Permanent scar from Vincent Browne show for Fine Gael TD

Jim Daly got into an unusual spot on the late-night current affairs show

Fine Gael TD for Cork South West Jim Daly, who had a spot of good luck thanks to his doctor  who alerted him to a suspicious blemish on his face

Fine Gael TD for Cork South West Jim Daly, who had a spot of good luck thanks to his doctor who alerted him to a suspicious blemish on his face

Sat, Mar 16, 2013, 06:00

Most politicians are happy to escape with just a minor mauling after a studio session with Vincent Browne.

One Fine Gael TD though is permanently scarred as a result of appearing on the late-night current affairs show – and for that, Jim Daly of Cork South West is extremely grateful.

In a welcome case of history repeating itself, Daly’s GP was watching him discuss the Children’s Referendum on Browne’s show when he noticed an unusual looking spot just above his cheekbone.

“Jesus, I don’t like the look of that!” he said.

The Rosscarbery-based doctor knew he was likely to run into the TD at a local function the following night and made it his business to seek him out.

“The doc came up to me and said he wasn’t happy with the look of this little thing on my face,” recalls Daly, who lives in Clonakilty. “He told me to come over to him in the surgery so he could take a proper look at it.”

That was in November and Daly got around to seeing him in December. He was packed off to Cork see a consultant.

“They did a biopsy and I was told ‘yes, it’s cancerous and it has to come off your face’.”

In the weeks coming up to his operation, Daly kept his spirits up and took to calling the spot “my little VinB.”

He was admitted to the Bons Secours at the end of February, surgery was carried out and he spent a week in hospital. The procedure was a complete success and Daly was told he would not require any follow-on treatment. He returned to the Dáil last week.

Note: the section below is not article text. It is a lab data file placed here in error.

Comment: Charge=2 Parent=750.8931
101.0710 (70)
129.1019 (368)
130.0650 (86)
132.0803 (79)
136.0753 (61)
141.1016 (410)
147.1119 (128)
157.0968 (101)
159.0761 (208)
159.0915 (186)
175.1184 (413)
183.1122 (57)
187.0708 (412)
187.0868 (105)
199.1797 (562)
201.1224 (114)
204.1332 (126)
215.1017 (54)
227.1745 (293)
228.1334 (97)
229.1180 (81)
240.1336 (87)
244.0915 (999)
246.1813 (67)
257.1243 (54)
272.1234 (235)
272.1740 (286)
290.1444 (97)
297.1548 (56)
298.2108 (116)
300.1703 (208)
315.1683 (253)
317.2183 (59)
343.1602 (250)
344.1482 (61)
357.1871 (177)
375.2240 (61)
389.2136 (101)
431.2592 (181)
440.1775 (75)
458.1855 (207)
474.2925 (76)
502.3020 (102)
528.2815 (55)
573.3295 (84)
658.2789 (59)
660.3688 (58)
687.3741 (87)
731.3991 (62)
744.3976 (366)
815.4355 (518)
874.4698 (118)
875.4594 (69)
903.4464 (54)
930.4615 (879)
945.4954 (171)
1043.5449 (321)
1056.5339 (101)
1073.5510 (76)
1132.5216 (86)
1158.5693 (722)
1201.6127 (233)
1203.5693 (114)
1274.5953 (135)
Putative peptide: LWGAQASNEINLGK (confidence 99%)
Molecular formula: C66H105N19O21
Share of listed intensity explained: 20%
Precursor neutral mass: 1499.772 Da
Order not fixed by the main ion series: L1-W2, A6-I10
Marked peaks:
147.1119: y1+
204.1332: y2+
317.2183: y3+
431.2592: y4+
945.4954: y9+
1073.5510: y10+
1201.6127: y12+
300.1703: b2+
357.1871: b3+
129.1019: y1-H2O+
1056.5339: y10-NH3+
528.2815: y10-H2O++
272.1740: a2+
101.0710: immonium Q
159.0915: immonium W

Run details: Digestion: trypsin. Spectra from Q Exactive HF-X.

“I’d had this sort of spot on my face for a while,” says the father of four sons. “It was like a little pimple and I never really thought anything of it.”

Daly reckons he won’t forget the day of the operation either. “It was the same afternoon James Reilly got stuck in the lift. The nurses and doctors were up in arms over the Croke Park agreement and there I was – a government TD – about to go under the knife, and the last thing I saw before they put me under was a doctor on one side of the bed, a nurse on the other and a lot of sharp medical instruments.”

His lucky TV break brings to mind the case of former Fianna Fáil junior minister Conor Lenihan, who had a similar experience in 2007. A hospital consultant in Galway, while watching him on Prime Time , noticed a strange lump on his cheek and got in touch to urge him to have it checked out immediately.

Lenihan (he now works for Russian billionaire Viktor Vekselberg ’s Skolkovo Foundation – they met by chance in Rome when Vekselberg brought his collection of Faberge eggs for display in a Vatican museum) acted on the advice and had a tumour removed.

As for Daly, he says people should always check out unusual lumps and bumps on their skin. He admits the little pimple on his face had bled once or twice, but he ignored this. His story may have a happy ending, but he has learned his lesson. “It’s no harm to get these things checked out, it will probably be nothing but it’s always better to be safe than sorry.”


All roads lead away from Dáil
Extra omnes (as we say in Kildare Street and the Via della Conciliazione)!

All out!

That was the call in Leinster House as the week drew to a close – although the place wasn’t exactly heaving. Quite a few TDs appeared to have made an early exit to their bookies and/or Cheltenham, while all the parties had their troops out knocking on the doors of Meath East.